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Pitcher irrigation: a water saving technique
By Altaf Ali Siyal

Buried clay pot irrigation (pitcher irrigation) has been used to grow a wide range of annual and perennial plants in China, Pakistan, India, Iran, Mexico, and Brazil. In fact, it is even recorded in Chinese texts dating back more than 2000 years. Pitcher irrigation: a water saving technique

In its simplest form, pitcher irrigation entails burying an unglazed, porous clay pot next to a seedling. Water poured into pot seeps slowly into the soil, feeding the seedling's roots with a steady supply of moisture.

Pitcher irrigation uses water more efficiently than other systems since it delivers water directly to plant root zones, instead of to broader areas of the field.

When a pot, filled with water and covered by a lid (wooden or clay), is buried in the soil, the water oozes out of the clay pot due to hydraulic head difference (moisture content difference) between the pot surface and the surrounding soil until it is in equilibrium with the surrounding area.

The rate of seepage of water from pitcher will depend on the type of plant and soil and climatic conditions around the pot. The movement of water is as a result of the uptake by the crops and it continues as long as the plants take it up and it evaporates.

When the surrounding area become saturated with water and the pot is emptied, water will tend to move back to fill up the pot. The system is therefore self-regulating.

The surrounding soil is almost always at field capacity (approximately 80 per cent of soil pores filled with water) as long as the pot is not allowed to dry up completely due to evapo-transpiration.

With this irrigation, deep percolation losses are negligible since water is released from smaller areas, and the rate of water loss can be controlled site to site by the amount of water put in each pitcher.

Water requirements in a pitcher irrigated field can be even less than those of a drip irrigated system (of the same scale) due to the very low permeability of the pitchers, as well as reduced evaporation losses.

The number of pitchers needed per hectare varies with the type of crop. A creeping crop such as bitter gourd requires 2,000-2500 pitchers per hectare. Upright crops, or crops producing a canopy around the pot require more pots, up to 4,000-5000 pots per hectare. Pitchers used for this purpose should have good seepage ability (minimum 15 per cent in 24 hours) in an open air. It was found that six to twelve liter pots are sufficient to grow most vegetable crops.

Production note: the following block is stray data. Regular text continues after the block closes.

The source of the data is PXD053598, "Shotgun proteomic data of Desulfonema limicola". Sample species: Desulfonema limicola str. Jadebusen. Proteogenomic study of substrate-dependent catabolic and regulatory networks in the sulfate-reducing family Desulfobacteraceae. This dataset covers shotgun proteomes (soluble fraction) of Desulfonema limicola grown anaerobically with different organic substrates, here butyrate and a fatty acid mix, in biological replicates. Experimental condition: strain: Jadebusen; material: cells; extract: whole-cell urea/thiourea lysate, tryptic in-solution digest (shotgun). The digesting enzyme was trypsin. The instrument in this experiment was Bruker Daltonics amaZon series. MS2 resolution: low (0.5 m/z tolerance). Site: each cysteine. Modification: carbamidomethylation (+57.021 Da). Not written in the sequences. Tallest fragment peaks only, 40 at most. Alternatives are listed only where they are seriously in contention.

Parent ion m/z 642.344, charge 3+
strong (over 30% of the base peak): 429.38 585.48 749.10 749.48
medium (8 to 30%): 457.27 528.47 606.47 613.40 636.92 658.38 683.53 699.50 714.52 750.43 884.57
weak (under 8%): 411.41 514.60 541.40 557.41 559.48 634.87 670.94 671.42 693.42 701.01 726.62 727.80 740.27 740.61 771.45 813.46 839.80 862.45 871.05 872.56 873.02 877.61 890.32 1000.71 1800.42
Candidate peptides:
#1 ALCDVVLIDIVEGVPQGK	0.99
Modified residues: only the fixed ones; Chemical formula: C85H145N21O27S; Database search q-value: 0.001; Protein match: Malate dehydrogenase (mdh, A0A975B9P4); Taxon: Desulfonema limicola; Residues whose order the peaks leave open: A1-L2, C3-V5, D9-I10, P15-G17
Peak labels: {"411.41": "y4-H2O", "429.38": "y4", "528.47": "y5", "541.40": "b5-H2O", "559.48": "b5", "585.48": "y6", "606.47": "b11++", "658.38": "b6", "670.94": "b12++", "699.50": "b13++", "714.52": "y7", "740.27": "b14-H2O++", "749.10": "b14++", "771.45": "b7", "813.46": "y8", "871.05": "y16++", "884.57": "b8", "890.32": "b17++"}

Ideal for sandy to loamy soil with good porosity (40-60 per cent) and for small farmers, its cost is not more than Rs4500 per acre, which is about 82 per cent cheaper than the 'drop' and the 'sprinkler' irrigation method. Pitcher irrigation is used for small-scale irrigation where:

* water is either scarce or very expensive.

* fields are difficult to level such as under uneven terrain.

* in remote areas where vegetables are expensive and hard to come by.

One of the advantages of using pitchers for irrigation is the result of their water saving capacity. To compare pitcher irrigation to flood or sprinkler irrigation one must correct for the fact that the scales are radically different. Pitcher irrigation is used for small-scale, while flood and sprinkler systems are for more extensive irrigation.

Taking this into account, pitcher irrigation is still more efficient. The 'pitcher' system saves water up to 98 per cent as compared to flood basin irrigation system.

A farmer can cultivate about 5 acres through pitcher irrigation on hand-pump, pond, or any simple source of water. This method is also efficient in terms of crop production per unit application of water.

The corn grown in Mexico on pitcher irrigation showed that the crop production was much higher than that with conventional irrigation methods. Pitcher irrigation is useful for vegetables, gardening, landscaping, and growing plants in containers - on patios or porches, where the clay pot is buried in the planter box. It is also excellent for rooting cuttings.

At least four plants of most vegetable crops could be grown around one pot. Limiting water delivery to the area where the crop is grown dramatically reduces weed growth - a major constraint on production in many areas of the world. The pots also may be refilled every few days instead of requiring constant attention.

Method Productivity in kg per plant of corn Per cubic meter of water

closed furrow (basin)                     ---------- 0.7
sprinkler                                      -----------0.9
drip                                             ----------1.4
porous capsule (pressure)             ----------1.9
deep pipe                                     --------- 2.4
porous capsule (no pressure)         ----------2.5
buried clay pot                              ----------2.5 to 6
wick >                                                    4 .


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